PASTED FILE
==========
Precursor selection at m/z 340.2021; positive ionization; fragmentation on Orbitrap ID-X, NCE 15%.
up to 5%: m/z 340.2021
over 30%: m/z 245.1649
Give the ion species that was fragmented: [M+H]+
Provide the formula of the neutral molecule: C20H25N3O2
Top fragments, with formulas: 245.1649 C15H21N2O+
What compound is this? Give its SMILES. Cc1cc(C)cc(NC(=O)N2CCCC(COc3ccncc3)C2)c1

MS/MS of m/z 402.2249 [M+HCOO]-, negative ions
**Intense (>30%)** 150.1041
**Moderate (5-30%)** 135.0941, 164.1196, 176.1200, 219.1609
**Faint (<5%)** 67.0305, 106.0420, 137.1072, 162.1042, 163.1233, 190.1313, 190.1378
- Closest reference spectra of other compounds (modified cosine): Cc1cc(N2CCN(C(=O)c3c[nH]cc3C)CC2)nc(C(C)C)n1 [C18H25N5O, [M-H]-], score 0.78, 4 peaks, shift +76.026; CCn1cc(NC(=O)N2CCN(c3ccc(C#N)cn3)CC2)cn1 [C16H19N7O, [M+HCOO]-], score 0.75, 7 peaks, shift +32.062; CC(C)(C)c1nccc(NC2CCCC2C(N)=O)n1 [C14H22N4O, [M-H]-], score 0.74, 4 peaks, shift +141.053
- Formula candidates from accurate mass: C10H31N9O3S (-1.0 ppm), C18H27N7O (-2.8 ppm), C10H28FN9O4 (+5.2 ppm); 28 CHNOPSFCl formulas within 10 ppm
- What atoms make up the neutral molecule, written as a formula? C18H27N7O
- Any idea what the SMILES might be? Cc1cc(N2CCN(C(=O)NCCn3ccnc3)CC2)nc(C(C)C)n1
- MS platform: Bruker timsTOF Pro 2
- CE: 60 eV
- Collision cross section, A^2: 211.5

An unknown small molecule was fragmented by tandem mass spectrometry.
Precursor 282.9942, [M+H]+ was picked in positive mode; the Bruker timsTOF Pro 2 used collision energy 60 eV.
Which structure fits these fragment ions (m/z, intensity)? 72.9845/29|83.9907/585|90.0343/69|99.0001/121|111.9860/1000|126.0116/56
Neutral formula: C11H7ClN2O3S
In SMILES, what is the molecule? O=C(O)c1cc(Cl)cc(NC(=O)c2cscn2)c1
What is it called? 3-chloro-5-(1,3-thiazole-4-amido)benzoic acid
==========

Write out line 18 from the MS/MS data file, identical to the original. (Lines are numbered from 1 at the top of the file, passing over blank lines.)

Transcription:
- Collision cross section, A^2: 211.5